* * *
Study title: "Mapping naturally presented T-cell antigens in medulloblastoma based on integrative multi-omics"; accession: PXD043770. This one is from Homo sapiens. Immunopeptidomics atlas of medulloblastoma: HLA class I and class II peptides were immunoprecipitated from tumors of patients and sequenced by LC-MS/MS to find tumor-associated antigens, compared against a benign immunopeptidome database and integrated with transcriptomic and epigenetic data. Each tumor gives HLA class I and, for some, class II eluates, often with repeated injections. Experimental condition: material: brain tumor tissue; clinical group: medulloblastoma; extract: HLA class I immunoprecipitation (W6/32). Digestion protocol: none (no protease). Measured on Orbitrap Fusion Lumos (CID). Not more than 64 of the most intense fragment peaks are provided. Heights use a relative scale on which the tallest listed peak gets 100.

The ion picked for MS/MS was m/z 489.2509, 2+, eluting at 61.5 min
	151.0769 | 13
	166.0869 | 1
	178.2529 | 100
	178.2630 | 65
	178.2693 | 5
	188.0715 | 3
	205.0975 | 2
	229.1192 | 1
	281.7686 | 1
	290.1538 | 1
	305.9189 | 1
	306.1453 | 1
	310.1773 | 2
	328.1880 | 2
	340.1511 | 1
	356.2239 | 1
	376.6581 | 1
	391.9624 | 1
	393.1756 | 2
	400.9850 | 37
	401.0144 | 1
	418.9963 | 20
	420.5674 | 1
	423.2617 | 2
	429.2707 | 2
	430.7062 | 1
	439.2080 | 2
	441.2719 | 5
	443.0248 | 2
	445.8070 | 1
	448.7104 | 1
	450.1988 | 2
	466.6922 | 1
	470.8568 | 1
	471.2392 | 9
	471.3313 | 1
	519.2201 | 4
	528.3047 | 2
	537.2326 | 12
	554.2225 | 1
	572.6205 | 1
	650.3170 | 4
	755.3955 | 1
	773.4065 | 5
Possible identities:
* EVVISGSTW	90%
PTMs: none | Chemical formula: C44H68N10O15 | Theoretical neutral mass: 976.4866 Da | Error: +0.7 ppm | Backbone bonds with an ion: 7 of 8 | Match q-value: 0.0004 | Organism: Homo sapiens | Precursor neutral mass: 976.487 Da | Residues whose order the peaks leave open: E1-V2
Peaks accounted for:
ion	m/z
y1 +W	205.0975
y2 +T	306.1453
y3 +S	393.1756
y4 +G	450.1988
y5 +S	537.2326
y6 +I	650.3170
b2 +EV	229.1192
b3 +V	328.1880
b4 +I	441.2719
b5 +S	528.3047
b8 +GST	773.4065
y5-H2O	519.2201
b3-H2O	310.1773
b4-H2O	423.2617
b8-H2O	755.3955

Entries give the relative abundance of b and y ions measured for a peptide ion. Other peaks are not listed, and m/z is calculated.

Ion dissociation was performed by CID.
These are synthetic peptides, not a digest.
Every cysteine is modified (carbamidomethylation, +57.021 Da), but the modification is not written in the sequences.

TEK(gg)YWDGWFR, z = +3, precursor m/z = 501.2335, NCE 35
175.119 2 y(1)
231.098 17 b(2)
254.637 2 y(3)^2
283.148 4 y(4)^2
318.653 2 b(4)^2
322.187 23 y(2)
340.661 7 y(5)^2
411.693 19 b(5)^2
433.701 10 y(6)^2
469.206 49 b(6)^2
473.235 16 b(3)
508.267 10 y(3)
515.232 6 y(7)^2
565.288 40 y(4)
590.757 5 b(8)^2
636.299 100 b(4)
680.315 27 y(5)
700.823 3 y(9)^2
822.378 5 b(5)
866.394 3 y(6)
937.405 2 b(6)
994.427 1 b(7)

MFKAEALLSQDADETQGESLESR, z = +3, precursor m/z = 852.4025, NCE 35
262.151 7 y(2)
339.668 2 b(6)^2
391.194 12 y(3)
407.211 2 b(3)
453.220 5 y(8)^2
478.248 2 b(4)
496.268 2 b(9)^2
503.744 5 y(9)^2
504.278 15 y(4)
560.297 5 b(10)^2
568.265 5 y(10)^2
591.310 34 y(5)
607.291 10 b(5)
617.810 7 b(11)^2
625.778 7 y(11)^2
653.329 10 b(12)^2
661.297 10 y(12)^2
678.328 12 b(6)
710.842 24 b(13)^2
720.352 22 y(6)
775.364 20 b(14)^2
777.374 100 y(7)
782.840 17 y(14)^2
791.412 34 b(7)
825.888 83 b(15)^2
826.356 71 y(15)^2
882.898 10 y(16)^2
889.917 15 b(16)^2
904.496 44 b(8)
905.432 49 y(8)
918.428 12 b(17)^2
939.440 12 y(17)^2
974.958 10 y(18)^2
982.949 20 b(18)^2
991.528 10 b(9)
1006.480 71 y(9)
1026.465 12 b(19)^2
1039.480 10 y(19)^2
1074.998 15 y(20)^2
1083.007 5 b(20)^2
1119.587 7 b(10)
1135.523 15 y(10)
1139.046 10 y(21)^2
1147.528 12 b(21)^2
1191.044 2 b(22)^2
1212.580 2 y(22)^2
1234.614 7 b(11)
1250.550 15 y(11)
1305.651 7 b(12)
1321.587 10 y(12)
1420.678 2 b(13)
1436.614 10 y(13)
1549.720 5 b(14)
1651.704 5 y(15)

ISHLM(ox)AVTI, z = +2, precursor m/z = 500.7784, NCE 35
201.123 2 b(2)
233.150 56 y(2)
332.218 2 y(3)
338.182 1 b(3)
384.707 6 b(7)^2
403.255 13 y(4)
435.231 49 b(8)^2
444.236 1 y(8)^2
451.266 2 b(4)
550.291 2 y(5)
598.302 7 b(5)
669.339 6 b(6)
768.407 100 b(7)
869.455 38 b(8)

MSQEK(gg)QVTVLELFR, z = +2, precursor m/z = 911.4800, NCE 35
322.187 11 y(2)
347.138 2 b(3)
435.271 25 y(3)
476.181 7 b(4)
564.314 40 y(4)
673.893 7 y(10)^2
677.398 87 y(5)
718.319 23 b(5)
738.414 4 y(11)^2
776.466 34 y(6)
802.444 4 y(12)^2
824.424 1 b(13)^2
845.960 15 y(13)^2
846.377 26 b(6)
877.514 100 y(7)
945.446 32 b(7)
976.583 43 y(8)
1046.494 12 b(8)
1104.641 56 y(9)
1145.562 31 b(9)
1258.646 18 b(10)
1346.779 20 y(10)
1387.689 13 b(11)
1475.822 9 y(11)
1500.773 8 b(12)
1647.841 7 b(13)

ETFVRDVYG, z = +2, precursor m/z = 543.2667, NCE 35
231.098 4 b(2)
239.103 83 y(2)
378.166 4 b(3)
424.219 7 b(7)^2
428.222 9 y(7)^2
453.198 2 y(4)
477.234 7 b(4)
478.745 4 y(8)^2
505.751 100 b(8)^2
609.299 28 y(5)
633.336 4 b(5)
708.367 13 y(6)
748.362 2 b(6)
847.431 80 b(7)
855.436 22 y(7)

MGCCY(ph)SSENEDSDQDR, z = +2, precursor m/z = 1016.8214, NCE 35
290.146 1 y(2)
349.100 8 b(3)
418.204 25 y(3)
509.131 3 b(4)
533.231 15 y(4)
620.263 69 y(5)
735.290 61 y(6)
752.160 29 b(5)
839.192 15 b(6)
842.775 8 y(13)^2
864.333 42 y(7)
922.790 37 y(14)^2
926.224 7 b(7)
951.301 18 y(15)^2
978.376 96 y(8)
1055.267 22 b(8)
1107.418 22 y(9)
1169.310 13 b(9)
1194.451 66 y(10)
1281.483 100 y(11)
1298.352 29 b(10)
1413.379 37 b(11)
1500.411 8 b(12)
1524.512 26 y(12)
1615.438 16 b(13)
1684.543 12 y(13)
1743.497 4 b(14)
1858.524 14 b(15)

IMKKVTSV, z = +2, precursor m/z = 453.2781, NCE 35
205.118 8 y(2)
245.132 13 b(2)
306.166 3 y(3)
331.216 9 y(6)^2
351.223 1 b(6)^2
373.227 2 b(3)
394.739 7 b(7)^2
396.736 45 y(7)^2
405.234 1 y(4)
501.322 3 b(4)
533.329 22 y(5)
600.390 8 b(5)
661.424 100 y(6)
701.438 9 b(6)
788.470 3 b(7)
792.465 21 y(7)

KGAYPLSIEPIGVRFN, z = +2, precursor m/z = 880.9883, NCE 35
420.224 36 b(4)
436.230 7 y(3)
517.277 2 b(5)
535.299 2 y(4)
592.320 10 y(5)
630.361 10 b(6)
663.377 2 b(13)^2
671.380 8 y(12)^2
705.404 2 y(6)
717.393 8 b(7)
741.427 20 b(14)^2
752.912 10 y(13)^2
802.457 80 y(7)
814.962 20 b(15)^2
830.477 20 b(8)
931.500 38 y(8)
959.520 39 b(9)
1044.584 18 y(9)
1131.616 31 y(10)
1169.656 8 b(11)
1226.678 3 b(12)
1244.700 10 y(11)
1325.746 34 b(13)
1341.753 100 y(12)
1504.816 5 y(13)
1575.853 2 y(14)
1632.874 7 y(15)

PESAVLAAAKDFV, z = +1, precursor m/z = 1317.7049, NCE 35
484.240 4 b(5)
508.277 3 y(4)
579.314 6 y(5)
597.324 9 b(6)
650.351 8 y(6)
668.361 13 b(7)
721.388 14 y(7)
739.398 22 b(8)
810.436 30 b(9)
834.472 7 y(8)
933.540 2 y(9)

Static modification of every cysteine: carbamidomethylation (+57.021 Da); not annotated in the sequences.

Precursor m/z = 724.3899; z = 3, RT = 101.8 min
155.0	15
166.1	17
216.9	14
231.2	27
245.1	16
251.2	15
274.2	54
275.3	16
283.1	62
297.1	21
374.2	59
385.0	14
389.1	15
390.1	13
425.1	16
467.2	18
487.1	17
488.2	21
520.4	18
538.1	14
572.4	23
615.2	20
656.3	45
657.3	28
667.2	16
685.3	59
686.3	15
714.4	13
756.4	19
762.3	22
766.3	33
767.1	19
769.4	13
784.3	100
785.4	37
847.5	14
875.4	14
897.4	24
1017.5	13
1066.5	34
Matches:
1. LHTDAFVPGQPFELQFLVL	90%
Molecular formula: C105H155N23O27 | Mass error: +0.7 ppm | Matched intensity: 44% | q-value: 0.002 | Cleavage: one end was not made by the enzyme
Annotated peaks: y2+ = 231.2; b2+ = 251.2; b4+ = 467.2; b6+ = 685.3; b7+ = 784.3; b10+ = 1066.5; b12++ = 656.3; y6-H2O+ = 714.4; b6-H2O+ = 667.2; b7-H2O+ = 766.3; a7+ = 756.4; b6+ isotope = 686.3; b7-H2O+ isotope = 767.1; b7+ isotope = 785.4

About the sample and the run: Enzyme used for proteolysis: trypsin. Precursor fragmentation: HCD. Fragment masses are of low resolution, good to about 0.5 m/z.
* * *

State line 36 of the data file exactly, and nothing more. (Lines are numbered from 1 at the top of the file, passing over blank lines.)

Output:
	470.8568 | 1